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Reason 9 Review

Propellerhead, the manufacturer of Reason, has been around since the mid-'90s. At the time, they were mostly known for their software samplers. It wasn't until late 2000 that Reason came to fruition. The first iterations of Reason didn't have the ability to record audio from external sources. Instead, this home studio program focused on crafting a recording program that enabled its users to need nothing but the software instruments to create music. Today, Reason offers the ability to record external sources like many other traditional DAWs, but it sticks true to its internal software instrumentation prowess. The internal instruments and effects are versatile and easy to use. With the ability to record external instruments, this makes Reason a desirable piece of software.

What's Unique About Reason

The interface consists of four main parts: the arrangement window, the browser, the mixer and the rack. You'll find an arrangement window and mixer in any DAW, even though the mixer is a simulation of the SSL 9000K, a revered analog mixer in the recording world. The combination of the rack unit and the browser is what's most unique about this software.

The browser is available in the upper-left corner of the interface. It is always there, unless you decide to remove it. It's convenient that the window that holds the access to all of Reason's virtual instruments, loops and effects is available right up front.

The browser and the rack truly work hand in hand. The rack unit within Reason has been part of the program since its inception. The rack models all of its effects and instruments after pieces of physical hardware. This is especially recognizable once you press the Tab key, which flips the rack around, exposing the backside of all the effects. All of the effects and instruments have inputs and outputs like you'd expect on an actual piece of hardware. They are connected or routed with virtual cables, so you can essentially chain any assortment of instruments and effects together simply to create unique sounds and textures.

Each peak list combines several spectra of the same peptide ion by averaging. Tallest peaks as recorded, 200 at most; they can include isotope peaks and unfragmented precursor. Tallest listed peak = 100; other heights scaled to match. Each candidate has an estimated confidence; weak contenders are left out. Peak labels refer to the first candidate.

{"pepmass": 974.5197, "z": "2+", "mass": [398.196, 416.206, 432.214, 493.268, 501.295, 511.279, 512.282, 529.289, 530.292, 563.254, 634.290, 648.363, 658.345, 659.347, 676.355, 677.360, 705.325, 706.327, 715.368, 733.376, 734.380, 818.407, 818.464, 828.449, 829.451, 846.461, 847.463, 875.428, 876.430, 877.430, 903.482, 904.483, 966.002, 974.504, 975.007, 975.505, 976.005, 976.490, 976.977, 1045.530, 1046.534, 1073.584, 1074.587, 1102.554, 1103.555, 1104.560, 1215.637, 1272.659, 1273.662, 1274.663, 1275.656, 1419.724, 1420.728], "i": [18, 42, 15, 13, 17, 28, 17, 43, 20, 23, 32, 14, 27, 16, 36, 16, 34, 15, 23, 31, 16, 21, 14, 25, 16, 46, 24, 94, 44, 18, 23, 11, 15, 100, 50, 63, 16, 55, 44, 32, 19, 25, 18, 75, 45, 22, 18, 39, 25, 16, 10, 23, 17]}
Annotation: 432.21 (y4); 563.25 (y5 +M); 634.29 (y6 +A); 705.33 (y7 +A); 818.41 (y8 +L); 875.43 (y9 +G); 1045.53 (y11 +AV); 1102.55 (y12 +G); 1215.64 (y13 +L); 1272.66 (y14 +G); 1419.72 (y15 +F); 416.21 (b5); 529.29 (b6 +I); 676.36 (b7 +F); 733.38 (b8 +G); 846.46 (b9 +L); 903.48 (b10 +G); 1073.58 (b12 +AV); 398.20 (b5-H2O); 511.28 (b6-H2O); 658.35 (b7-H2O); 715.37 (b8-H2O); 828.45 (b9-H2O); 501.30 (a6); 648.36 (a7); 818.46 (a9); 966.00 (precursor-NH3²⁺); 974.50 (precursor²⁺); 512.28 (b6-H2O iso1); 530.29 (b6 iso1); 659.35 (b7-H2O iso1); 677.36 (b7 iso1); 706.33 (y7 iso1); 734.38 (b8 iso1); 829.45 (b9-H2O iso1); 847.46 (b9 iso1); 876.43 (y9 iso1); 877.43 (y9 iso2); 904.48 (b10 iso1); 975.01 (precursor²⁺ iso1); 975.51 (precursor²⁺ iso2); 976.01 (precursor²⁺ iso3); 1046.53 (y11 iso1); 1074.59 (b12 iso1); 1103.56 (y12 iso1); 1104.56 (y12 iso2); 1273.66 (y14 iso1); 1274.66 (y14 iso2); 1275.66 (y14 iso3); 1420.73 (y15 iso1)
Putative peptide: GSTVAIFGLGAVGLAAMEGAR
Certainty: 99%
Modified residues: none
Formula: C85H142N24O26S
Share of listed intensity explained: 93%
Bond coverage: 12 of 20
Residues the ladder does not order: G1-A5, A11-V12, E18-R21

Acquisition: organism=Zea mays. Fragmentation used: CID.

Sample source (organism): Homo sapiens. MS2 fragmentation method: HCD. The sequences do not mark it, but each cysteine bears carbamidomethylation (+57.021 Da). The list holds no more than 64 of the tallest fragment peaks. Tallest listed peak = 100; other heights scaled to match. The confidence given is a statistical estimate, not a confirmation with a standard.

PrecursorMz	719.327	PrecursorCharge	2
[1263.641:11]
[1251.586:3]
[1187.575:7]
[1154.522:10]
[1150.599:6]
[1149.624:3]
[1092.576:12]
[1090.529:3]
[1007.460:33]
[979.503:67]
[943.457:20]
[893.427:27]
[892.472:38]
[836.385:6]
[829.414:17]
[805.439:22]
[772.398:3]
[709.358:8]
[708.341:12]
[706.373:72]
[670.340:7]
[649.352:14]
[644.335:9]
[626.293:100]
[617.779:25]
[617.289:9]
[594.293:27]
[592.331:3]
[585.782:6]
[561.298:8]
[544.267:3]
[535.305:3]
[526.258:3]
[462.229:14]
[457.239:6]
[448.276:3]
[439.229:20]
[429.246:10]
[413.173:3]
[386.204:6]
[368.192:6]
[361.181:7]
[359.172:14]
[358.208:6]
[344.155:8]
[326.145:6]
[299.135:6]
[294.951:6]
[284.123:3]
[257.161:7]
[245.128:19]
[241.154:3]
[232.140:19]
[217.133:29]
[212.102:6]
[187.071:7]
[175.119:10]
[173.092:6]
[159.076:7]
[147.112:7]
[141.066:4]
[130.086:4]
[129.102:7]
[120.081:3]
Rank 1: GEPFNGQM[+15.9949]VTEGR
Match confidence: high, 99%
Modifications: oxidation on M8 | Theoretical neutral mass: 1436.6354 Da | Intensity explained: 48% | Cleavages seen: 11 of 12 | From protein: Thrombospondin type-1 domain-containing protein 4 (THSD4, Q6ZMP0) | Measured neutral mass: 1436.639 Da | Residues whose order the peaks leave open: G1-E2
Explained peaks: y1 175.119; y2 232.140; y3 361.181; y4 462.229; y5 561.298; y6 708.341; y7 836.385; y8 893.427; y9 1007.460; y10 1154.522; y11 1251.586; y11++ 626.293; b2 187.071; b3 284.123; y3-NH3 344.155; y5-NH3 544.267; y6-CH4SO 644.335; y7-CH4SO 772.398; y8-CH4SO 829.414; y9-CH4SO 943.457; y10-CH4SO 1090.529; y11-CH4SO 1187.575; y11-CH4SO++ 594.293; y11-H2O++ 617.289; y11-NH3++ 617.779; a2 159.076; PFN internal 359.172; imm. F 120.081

The rack caters to a variety of different types of musicians. It features low-bass synth wobble noises you hear in most dubstep, as well as crystal-clear and vibrant piano sounds you'd expect in pop music. Reason also recently switched from its licensing agreement with Line 6 to introduce Softube, a great-sounding guitar amplifier simulator, another bonus to its already stellar rack unit.

The caveat to this music studio software and its rack unit is limited compatibility. Reason is only compatible with Propellerhead's rack extension format. The good thing is that Propellerhead has a gigantic library of extensions that you can purchase to add to your sound library. The drawback is that if there is a cool plugin that you really like from a third-party supplier, you can't apply it within Reason.

When Reason was first conceptualized, the idea was to create professional recording software that let you create music all within the program. This concept is still the core value of Reason. It has been refined over the years and is now more powerful, more creative and easier to use than ever before.